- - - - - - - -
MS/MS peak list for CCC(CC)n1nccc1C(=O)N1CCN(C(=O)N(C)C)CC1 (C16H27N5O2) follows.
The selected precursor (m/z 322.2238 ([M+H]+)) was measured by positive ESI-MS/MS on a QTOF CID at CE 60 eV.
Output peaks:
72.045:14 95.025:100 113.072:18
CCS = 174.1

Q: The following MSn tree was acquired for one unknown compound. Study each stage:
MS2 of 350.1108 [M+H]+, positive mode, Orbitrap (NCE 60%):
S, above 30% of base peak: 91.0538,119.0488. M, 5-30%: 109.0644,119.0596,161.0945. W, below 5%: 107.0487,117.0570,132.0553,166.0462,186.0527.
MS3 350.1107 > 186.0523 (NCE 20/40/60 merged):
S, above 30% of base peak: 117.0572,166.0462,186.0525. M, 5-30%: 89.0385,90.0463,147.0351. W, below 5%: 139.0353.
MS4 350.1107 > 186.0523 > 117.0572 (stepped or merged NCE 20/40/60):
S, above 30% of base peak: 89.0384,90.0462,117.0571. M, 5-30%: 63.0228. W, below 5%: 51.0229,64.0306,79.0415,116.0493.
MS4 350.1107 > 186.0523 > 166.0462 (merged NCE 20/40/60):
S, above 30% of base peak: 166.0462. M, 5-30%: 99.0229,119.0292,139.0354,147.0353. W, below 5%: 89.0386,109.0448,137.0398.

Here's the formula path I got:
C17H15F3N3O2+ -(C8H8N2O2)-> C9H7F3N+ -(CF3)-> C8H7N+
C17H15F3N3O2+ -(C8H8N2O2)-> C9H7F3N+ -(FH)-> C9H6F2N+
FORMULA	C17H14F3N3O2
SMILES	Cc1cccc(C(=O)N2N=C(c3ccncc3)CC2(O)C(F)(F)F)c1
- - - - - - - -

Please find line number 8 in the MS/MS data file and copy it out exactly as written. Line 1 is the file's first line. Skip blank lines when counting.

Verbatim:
S, above 30% of base peak: 91.0538,119.0488. M, 5-30%: 109.0644,119.0596,161.0945. W, below 5%: 107.0487,117.0570,132.0553,166.0462,186.0527.